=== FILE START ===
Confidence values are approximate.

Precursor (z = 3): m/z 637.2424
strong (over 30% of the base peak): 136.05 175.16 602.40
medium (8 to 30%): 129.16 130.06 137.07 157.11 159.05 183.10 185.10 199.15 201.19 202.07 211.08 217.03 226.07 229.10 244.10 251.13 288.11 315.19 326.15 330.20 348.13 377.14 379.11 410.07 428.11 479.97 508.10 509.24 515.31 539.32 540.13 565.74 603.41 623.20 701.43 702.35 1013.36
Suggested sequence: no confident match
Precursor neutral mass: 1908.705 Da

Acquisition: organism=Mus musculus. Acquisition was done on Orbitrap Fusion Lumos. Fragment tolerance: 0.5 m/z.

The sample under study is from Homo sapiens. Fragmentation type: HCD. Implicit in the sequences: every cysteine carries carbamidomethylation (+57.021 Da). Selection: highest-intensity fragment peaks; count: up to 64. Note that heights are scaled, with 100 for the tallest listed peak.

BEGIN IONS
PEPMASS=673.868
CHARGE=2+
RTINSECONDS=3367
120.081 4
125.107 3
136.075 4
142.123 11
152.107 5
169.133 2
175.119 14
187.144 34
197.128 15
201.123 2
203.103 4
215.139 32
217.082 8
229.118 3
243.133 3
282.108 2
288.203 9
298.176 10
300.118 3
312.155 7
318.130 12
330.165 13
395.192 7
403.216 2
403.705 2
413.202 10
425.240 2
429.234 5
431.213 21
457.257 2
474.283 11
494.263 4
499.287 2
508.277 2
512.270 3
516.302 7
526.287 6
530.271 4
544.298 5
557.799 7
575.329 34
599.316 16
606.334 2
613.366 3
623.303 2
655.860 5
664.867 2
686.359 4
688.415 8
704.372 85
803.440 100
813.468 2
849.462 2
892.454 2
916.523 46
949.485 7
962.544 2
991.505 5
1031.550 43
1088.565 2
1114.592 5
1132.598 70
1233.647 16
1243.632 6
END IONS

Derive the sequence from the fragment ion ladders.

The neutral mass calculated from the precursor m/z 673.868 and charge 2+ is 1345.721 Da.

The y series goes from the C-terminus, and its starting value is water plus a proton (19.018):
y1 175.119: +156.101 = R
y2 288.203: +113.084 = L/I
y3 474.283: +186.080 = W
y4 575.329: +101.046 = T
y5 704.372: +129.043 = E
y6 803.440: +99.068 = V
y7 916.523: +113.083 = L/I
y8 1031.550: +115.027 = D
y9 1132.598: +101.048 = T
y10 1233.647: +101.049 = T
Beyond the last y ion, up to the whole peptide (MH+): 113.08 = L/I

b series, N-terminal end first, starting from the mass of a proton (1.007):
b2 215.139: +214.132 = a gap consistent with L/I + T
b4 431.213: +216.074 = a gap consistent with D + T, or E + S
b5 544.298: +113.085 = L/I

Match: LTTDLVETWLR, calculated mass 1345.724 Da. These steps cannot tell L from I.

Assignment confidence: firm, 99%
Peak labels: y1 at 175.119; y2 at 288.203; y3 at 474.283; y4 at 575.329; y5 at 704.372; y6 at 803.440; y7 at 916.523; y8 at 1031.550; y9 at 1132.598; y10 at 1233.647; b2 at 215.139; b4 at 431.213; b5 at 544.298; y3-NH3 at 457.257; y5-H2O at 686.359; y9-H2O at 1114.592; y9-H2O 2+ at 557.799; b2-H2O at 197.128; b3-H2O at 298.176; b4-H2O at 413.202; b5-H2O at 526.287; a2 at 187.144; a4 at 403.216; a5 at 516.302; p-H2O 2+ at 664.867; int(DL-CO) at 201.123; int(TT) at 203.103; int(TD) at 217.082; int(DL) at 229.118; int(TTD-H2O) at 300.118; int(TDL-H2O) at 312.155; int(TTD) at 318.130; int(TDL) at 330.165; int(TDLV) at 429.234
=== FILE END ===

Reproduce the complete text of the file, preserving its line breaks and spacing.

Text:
Confidence values are approximate.

Precursor (z = 3): m/z 637.2424
strong (over 30% of the base peak): 136.05 175.16 602.40
medium (8 to 30%): 129.16 130.06 137.07 157.11 159.05 183.10 185.10 199.15 201.19 202.07 211.08 217.03 226.07 229.10 244.10 251.13 288.11 315.19 326.15 330.20 348.13 377.14 379.11 410.07 428.11 479.97 508.10 509.24 515.31 539.32 540.13 565.74 603.41 623.20 701.43 702.35 1013.36
Suggested sequence: no confident match
Precursor neutral mass: 1908.705 Da

Acquisition: organism=Mus musculus. Acquisition was done on Orbitrap Fusion Lumos. Fragment tolerance: 0.5 m/z.

The sample under study is from Homo sapiens. Fragmentation type: HCD. Implicit in the sequences: every cysteine carries carbamidomethylation (+57.021 Da). Selection: highest-intensity fragment peaks; count: up to 64. Note that heights are scaled, with 100 for the tallest listed peak.

BEGIN IONS
PEPMASS=673.868
CHARGE=2+
RTINSECONDS=3367
120.081 4
125.107 3
136.075 4
142.123 11
152.107 5
169.133 2
175.119 14
187.144 34
197.128 15
201.123 2
203.103 4
215.139 32
217.082 8
229.118 3
243.133 3
282.108 2
288.203 9
298.176 10
300.118 3
312.155 7
318.130 12
330.165 13
395.192 7
403.216 2
403.705 2
413.202 10
425.240 2
429.234 5
431.213 21
457.257 2
474.283 11
494.263 4
499.287 2
508.277 2
512.270 3
516.302 7
526.287 6
530.271 4
544.298 5
557.799 7
575.329 34
599.316 16
606.334 2
613.366 3
623.303 2
655.860 5
664.867 2
686.359 4
688.415 8
704.372 85
803.440 100
813.468 2
849.462 2
892.454 2
916.523 46
949.485 7
962.544 2
991.505 5
1031.550 43
1088.565 2
1114.592 5
1132.598 70
1233.647 16
1243.632 6
END IONS

Derive the sequence from the fragment ion ladders.

The neutral mass calculated from the precursor m/z 673.868 and charge 2+ is 1345.721 Da.

The y series goes from the C-terminus, and its starting value is water plus a proton (19.018):
y1 175.119: +156.101 = R
y2 288.203: +113.084 = L/I
y3 474.283: +186.080 = W
y4 575.329: +101.046 = T
y5 704.372: +129.043 = E
y6 803.440: +99.068 = V
y7 916.523: +113.083 = L/I
y8 1031.550: +115.027 = D
y9 1132.598: +101.048 = T
y10 1233.647: +101.049 = T
Beyond the last y ion, up to the whole peptide (MH+): 113.08 = L/I

b series, N-terminal end first, starting from the mass of a proton (1.007):
b2 215.139: +214.132 = a gap consistent with L/I + T
b4 431.213: +216.074 = a gap consistent with D + T, or E + S
b5 544.298: +113.085 = L/I

Match: LTTDLVETWLR, calculated mass 1345.724 Da. These steps cannot tell L from I.

Assignment confidence: firm, 99%
Peak labels: y1 at 175.119; y2 at 288.203; y3 at 474.283; y4 at 575.329; y5 at 704.372; y6 at 803.440; y7 at 916.523; y8 at 1031.550; y9 at 1132.598; y10 at 1233.647; b2 at 215.139; b4 at 431.213; b5 at 544.298; y3-NH3 at 457.257; y5-H2O at 686.359; y9-H2O at 1114.592; y9-H2O 2+ at 557.799; b2-H2O at 197.128; b3-H2O at 298.176; b4-H2O at 413.202; b5-H2O at 526.287; a2 at 187.144; a4 at 403.216; a5 at 516.302; p-H2O 2+ at 664.867; int(DL-CO) at 201.123; int(TT) at 203.103; int(TD) at 217.082; int(DL) at 229.118; int(TTD-H2O) at 300.118; int(TDL-H2O) at 312.155; int(TTD) at 318.130; int(TDL) at 330.165; int(TDLV) at 429.234